This is why it is so important to look at investing as a long-term activity, as opposed to getting caught up in emotion or short-termism.


Financials growth is consistent

As long as our key financial investments continue to grow book value and dividends, the stock prices will follow. There is nothing in the short to mid-term horizon that should prevent that from occurring. Even after all of the challenges presented to the sector over the last 10 years, these companies have consistently grown book values, and finally we will see the dividends follow suit since capital levels are so high. The last part of the equation is investor sentiment and how it impacts valuations. What prices are investors willing to pay for a dollar of book value and a dollar of earnings? Currently, as banks are seen as pariahs by many, the willingness to pay a fair and appropriate business value on earnings and capital is quite limited. This won’t last forever and it never has! In my opinion, dividend increases will be the straw the breaks the camel’s back leading to values more representative of intrinsic value, as cash speaks more than anything right now. While stock buybacks at discounts to tangible book value are more attractive in my opinion due to the accelerated tangible value creation, in today’s low interest rate environment, dividend increases will not be ignored for long.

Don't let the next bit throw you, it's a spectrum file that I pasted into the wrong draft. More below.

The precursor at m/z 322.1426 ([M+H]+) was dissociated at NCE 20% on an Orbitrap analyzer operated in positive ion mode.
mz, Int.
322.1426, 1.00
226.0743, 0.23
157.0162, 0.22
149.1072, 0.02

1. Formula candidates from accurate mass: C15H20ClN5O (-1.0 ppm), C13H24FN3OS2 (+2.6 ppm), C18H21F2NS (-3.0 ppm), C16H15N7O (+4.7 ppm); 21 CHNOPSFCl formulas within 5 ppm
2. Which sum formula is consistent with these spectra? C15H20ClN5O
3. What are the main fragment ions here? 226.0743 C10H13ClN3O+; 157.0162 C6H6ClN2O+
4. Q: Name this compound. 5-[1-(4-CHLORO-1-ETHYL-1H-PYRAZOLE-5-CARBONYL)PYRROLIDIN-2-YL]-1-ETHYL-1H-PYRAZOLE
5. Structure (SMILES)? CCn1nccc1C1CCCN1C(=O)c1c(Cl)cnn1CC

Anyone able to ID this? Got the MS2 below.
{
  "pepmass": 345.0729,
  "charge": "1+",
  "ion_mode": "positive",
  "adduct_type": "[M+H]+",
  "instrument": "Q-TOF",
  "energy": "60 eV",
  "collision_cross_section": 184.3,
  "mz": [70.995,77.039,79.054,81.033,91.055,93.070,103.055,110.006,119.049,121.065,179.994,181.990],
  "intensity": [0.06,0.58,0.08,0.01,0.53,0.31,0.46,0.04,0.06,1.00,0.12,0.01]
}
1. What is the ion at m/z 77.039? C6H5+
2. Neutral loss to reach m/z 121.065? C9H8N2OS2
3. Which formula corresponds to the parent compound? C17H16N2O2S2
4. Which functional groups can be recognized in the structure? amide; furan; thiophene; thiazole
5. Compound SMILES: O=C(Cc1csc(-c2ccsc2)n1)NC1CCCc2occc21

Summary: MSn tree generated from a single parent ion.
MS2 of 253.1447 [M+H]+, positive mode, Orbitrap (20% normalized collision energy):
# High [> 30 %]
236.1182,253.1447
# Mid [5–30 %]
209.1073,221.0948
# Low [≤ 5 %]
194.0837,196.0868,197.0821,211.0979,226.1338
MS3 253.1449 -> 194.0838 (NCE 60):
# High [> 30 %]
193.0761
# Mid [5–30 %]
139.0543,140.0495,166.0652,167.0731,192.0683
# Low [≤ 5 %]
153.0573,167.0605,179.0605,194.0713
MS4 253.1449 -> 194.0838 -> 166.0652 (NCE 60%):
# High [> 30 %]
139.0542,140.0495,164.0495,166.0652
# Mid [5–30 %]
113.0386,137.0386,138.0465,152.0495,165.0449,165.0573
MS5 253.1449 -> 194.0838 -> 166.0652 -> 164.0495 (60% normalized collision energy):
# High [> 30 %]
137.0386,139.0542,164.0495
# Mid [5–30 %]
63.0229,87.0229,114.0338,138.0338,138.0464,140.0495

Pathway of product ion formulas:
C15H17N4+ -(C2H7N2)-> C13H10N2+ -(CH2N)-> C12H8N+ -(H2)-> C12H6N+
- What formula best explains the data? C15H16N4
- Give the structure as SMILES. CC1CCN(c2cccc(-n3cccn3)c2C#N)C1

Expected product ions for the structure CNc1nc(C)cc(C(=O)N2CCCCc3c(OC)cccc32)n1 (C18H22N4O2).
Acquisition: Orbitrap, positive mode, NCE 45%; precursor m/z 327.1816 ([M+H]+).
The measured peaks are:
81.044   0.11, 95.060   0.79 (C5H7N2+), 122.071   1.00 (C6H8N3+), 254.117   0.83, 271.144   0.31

Risks of long-term permanent losses of capital are exceptionally low as these companies are safer than ever and the return potential is extraordinary.

Predicting the timing is a fool’s errand but we’ll keep reporting the facts as they arise! As always, if you have any questions or if I can help in anyway, please don’t hesitate to call me at 805-886-8140.